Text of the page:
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Ken Burns' 'Country Music': 5 Things We Learned From Episode 5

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Ken Burns' Country Music returned to PBS last night (Sept. 22) with one of its strongest episodes to date: "The Sons and Daughters of America (1964- 1968)."

The buildup to the politically tumultuous yet musically rich year of 1968 taught viewers more about Johnny Cash, Loretta Lynn and Minnie Pearl while introducing such decade-defining figures as Charley Pride, Jeannie C. Riley and Buck Owens.

Although the series often falls short of really digging into the societal circumstances surrounding country music's commercial rise and constant evolution, three of the following five standout moments from last night's episode should inspire reading, research and discussion about the genre's often shameful interactions with Civil Rights and women's issues.

Hate Groups Threatened Johnny Cash and His First Wife

Cash's Oct. 4, 1965 drug-related arrest at the US-Mexico border caught the ire of some over something other than the country star's amphetamine habit. Photos published after the arrest of Cash with his rarely seen first wife Vivian Liberto, an Italian American, led white supremacist groups to believe that Cash was married to a black woman. These hate groups even sent threats to the family.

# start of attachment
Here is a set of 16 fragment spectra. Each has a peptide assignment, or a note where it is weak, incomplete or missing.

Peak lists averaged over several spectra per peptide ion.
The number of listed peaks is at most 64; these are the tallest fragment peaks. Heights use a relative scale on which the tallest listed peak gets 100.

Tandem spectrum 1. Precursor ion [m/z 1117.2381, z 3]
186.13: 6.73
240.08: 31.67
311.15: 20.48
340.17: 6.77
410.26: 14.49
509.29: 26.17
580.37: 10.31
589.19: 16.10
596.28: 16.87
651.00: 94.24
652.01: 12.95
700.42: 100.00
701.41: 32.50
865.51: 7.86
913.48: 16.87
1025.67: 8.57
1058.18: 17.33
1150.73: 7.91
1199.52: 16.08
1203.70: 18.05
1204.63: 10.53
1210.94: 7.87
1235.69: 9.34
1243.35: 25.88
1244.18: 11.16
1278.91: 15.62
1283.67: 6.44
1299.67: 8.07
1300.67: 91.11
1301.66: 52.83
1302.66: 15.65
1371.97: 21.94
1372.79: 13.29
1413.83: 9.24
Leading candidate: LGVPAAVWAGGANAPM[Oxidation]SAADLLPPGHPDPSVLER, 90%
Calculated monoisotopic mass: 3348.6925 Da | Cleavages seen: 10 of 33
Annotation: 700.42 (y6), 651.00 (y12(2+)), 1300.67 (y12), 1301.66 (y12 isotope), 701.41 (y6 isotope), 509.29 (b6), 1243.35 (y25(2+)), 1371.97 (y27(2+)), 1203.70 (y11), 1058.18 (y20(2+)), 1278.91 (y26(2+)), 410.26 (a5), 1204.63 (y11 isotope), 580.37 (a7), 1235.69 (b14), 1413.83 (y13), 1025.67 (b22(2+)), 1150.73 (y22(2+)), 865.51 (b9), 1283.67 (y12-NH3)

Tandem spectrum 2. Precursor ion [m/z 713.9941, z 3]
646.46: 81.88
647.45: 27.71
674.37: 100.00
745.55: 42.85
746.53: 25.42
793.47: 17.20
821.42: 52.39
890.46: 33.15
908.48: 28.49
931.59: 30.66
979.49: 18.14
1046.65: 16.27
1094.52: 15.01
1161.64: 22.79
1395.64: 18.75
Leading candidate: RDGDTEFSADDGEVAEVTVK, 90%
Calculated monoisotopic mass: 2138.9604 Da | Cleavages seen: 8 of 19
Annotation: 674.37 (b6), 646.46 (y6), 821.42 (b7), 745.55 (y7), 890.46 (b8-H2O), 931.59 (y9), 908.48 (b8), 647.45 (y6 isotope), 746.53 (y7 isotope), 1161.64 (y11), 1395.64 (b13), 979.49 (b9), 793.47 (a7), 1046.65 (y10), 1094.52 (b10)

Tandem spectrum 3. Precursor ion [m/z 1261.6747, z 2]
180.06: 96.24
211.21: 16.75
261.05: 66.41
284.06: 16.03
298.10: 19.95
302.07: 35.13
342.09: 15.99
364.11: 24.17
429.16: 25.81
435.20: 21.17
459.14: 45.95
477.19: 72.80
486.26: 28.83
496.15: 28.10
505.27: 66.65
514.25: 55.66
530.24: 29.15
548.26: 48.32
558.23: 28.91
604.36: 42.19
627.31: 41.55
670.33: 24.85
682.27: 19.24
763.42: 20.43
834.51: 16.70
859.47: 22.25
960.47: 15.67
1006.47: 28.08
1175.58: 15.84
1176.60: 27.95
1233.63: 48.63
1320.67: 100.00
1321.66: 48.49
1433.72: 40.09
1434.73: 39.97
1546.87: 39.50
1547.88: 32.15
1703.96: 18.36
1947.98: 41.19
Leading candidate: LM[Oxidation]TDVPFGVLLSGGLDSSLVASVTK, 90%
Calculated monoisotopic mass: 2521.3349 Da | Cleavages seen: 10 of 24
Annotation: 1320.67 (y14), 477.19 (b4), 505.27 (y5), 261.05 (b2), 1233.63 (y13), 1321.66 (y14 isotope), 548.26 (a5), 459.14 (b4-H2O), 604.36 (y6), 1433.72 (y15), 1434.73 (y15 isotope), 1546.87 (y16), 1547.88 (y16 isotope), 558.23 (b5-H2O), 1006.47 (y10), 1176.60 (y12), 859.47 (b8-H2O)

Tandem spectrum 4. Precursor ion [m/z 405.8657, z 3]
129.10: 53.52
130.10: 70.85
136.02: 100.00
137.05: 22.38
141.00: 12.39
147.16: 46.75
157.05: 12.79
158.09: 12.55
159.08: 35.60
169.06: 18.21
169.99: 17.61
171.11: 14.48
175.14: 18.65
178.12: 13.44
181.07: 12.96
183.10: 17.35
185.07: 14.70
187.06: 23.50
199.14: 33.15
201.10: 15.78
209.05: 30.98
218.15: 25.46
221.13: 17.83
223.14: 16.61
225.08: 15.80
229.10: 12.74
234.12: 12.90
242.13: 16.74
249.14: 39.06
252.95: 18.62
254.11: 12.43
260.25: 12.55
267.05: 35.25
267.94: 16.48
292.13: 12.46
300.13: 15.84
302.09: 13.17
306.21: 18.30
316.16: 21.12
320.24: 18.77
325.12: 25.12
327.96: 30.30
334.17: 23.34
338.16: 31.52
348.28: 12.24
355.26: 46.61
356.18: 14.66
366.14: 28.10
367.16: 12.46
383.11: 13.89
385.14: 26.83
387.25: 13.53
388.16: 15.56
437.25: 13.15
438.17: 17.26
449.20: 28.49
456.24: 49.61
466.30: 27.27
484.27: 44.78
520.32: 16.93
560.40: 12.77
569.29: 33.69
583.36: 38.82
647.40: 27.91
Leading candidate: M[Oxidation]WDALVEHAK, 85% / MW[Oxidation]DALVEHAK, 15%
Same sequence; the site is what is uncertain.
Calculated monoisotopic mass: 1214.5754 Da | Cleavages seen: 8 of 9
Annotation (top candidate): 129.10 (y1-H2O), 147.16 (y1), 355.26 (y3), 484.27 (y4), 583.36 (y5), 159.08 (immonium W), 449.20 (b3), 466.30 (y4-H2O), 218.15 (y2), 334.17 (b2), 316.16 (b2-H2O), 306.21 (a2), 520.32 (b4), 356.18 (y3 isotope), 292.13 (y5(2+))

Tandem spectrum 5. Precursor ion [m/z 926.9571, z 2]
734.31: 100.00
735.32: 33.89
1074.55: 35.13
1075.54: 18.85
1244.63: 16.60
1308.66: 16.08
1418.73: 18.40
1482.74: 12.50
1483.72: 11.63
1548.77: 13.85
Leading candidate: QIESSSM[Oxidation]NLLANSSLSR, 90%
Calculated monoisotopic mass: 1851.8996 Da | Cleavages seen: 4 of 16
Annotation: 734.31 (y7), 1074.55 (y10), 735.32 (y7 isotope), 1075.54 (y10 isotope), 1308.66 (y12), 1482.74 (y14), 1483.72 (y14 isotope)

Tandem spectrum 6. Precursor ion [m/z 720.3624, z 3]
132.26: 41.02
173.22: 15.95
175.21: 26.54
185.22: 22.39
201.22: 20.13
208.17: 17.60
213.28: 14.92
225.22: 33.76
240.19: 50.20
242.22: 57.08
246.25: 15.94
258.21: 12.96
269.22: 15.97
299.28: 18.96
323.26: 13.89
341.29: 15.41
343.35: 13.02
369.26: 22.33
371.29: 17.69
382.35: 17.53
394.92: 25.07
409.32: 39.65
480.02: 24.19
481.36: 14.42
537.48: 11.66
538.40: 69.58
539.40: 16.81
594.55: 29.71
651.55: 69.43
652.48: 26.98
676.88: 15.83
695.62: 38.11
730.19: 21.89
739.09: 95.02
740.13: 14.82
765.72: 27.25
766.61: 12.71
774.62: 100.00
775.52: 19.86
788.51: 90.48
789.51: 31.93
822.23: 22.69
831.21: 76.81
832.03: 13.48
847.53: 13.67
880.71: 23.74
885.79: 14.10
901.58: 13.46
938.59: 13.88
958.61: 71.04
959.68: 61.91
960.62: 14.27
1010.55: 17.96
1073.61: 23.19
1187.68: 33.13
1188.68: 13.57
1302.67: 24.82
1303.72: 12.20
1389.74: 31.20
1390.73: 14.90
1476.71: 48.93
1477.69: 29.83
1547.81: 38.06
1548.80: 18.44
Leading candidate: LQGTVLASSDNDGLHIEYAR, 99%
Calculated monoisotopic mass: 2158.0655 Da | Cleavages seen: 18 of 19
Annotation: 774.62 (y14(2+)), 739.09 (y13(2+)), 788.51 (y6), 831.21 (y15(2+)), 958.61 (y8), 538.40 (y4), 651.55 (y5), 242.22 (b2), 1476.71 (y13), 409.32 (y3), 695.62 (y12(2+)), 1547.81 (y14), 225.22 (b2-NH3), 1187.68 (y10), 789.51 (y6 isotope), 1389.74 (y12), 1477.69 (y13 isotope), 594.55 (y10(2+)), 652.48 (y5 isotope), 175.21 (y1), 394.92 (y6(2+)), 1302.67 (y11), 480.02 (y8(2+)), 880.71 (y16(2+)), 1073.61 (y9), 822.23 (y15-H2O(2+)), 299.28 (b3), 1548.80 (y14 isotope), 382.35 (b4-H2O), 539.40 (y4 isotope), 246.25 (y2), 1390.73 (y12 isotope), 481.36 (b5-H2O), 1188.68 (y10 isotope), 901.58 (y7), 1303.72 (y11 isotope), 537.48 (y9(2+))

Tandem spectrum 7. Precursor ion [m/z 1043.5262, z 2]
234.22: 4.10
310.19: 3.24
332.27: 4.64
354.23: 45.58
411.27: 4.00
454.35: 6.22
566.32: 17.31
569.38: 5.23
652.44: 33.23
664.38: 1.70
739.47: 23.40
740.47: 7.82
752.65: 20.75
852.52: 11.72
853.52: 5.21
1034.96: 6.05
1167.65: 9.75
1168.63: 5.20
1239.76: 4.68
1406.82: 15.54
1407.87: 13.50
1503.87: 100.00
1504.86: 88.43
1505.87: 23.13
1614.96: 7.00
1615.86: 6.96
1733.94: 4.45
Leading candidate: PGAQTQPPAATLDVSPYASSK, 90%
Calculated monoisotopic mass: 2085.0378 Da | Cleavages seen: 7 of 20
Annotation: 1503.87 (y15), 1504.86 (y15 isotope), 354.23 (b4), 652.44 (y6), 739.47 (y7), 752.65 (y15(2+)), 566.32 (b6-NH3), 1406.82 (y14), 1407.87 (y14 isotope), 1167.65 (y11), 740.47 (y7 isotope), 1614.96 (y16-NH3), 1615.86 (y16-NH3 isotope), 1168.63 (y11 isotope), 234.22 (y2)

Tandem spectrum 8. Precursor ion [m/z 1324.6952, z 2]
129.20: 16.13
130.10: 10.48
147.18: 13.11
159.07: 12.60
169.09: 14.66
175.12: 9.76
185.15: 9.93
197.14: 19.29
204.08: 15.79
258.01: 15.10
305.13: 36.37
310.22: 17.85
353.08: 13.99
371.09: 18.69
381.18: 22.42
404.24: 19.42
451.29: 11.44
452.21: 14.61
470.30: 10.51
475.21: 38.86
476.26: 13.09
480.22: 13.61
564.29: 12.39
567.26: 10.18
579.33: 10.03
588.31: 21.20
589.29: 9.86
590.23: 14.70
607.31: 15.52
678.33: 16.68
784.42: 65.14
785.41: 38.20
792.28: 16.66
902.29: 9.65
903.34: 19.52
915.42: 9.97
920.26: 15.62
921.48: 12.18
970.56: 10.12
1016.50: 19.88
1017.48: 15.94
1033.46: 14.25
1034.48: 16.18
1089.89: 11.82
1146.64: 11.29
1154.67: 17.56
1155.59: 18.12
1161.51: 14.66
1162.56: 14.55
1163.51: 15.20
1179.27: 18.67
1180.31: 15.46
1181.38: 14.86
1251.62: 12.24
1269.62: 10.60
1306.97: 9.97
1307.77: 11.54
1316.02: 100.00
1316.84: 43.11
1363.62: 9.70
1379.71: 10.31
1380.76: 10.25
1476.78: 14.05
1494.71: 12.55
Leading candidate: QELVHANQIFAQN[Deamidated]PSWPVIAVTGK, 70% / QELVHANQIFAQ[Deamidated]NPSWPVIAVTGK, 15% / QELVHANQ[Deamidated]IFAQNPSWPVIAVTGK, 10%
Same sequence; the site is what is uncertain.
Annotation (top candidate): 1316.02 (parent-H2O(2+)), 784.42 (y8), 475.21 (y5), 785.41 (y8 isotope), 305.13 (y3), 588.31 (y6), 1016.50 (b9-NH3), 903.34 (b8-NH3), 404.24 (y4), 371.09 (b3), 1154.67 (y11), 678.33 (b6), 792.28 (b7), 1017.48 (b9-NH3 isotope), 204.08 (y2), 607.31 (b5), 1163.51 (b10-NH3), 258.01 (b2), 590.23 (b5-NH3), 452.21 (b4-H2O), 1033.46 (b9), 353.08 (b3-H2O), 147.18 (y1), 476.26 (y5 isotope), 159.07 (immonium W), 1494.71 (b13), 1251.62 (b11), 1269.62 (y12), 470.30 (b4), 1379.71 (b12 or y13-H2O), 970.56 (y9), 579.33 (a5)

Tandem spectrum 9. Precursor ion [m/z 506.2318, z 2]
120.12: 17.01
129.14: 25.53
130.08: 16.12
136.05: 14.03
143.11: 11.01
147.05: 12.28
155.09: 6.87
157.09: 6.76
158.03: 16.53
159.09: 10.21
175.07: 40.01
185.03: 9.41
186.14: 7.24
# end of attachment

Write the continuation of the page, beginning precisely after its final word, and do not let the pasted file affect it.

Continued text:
Loretta Lynn Ignored Orders to Step Away from Charley Pride

One time, while co-presenting an industry award likely to be won by Pride, Lynn was warned to step away and not embrace her African American peer. As is still the case, telling Lynn to do something led to the opposite result.

"You can't tell people where to stand or what to play, or I never could (be told)," she quips.

None of this should come as a surprise from an ambassador of the same kindness learned from her late, great mentor Patsy Cline.

Jeannie C. Riley's Nightmarish CMA Awards Experience

In an often-retold story, what should have been a triumphant night for singer Jeannie C. Riley became an example of industry sexism. When she picked up her dress for the CMA Awards, the "Harper Valley PTA" singer was shocked to learn that producer Shelby Singleton--the husband of Margie Singleton and future owner of Sun Records--had a floor-length gown converted to a mini-skirt.

When approached by Riley about the wardrobe change, Singleton reportedly said, "You're not an artist, baby. You're a commodity--a mini-skirted, silver-booted commodity."

Buck Owens Listened Back to His Recordings Through Car Speakers

You don't have to be a tech-head or musician to notice the treble-heavy sound of Buck Owens and the Buckaroos' classic Capitol Records singles. As Burns' team explains it, Owens purposefully recorded songs this way with AM radio in mind. To be sure his trebly hits sounded great on the air, he listened back to each studio recording through car speakers.

Roger Miller Almost Quit Music Before "Dang Me" Became a Hit

In between his time struggling in Nashville alongside fellow songwriting underdogs Mel Tillis and Willie Nelson and his unfathomable 11 Grammy wins in two years (1965 and 1966), Roger Miller plotted a move from Nashville to Los Angeles, where he'd try his hand at comedy. Luckily, the overnight success of "Dang Me" kept him from straying West.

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Ken Burns' 'Country Music': 5 Things We Learned From Episode 5